· Mfeka’s article was part of a debate (which implies, by nature, different/opposing viewpoints) – I therefore believe that it was reasonable for readers to have interpreted this article as such, as his article was balanced by another one, on the same (front) page;
· This office should do nothing to curtail the robustness of the debate. South Africa’s Constitution allows its citizens freedom of speech, which gives them the right to be wrong (if they are). There is no point in burying our heads in the sand – if one looks at the comments on Twitter, Mfeka’s views are indeed representative of at least a section of the population; and
· As such, City Press merely did its journalistic and democratic duty to put these views into the open.
I also agree with the editor’s views, as quoted above.
Having said that, though, I need to consider the article itself – the mere fact that it formed part of a debate does not mean, by default, that anything goes.
Defamatory, racist, no regard for the country’s Constitution
Haria complains that Mfeka’s comments were defamatory and racist, and argues that he had no regard for South Africa’s Constitution.
I do not need to decide whether or not Mfeka is a racist (as the editor alleges), as it is his right to be such. My question is whether the newspaper was justified in publishing his alleged racist remarks.
Of course it was – if not, what tame role do the media play in our democracy? Obfuscating the reality? There is nothing in the Press Code that prohibits a publication from publishing somebody else’s remarks, even if they are racist – especially in a debate such as this one.
The same goes for Mfeka’s alleged disregard for the Constitution.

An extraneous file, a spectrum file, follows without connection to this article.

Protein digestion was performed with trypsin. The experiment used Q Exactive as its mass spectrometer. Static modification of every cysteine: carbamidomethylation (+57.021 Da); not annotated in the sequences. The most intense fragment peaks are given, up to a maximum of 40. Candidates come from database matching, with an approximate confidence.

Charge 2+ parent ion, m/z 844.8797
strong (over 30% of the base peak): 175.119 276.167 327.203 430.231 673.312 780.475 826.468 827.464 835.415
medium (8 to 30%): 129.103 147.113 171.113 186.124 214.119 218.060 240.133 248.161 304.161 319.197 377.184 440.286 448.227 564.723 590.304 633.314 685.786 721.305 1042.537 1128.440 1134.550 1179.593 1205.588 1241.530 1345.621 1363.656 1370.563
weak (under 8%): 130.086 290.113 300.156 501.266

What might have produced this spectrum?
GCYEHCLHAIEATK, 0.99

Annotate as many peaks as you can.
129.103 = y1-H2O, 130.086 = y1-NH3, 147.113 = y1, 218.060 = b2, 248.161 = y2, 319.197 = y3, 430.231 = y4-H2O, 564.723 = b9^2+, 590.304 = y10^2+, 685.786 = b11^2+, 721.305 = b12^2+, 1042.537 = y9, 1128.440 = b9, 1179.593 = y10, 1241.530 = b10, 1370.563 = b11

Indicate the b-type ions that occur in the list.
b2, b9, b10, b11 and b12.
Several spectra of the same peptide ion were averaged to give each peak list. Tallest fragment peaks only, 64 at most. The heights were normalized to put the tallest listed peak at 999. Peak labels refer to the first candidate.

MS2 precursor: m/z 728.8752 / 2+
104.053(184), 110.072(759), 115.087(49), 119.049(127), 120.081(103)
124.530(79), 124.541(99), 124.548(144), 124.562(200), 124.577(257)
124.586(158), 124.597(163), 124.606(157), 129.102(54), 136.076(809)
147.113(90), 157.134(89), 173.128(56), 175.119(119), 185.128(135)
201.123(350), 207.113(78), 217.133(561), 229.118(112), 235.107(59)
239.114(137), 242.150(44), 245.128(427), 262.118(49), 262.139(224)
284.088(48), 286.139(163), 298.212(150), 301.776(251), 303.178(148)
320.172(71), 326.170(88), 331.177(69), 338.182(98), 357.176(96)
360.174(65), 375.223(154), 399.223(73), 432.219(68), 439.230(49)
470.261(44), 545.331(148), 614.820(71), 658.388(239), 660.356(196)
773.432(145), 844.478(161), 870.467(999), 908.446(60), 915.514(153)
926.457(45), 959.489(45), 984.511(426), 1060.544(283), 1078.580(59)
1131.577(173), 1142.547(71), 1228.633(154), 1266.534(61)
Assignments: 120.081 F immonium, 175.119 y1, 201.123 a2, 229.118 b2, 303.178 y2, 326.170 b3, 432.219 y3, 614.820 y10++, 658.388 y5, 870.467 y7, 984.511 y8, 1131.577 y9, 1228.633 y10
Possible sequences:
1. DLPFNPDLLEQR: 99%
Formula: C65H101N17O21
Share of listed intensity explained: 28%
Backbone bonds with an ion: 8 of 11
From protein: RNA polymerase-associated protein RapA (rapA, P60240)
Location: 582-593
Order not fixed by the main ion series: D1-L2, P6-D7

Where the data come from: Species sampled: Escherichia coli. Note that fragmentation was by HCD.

Conversely, Haria’s allegations/complaint can also be interpreted as a disregard for the Constitution (that guarantees freedom of speech).
The question if Mfeka’s remarks were defamatory is not for this office to decide – defamation is a legal matter that should be decided upon by the courts.
City Press supporting Mfeka’s views
Haria complains that the newspaper supported Mfeka’s views in allowing for such statements to be published.
The mere facts that City Press published Mfeka’s views as part of a debate, and that the editor was clearly quite critical of his comments (and published other opposing points of view), really make a mockery of this part of the complaint.
Haria’s complains that the publication of the article was likely to cause or to further call on others to cause harm to Indians in South Africa – he alleges that it contained threatening statements against these people and that it aimed at causing and inciting hatred, racial tensions and divisions, violence and expulsion from South Africa.
I have no reason whatsoever to believe that Mfeka’s article was likely to incite violence (etc.), nor do I believe that it was his intention – and, more importantly, the same goes for the publication of his views by City Press.
The complaint is dismissed in its entirety.
Our Complaints Procedures lay down that within seven working days of receipt of this decision, either party may apply for leave to appeal to the Chairperson of the SA Press Adjudication Panel, Judge Bernard Ngoepe, fully setting out the grounds of appeal. He can be contacted at Khanyim@ombudsman.org.za.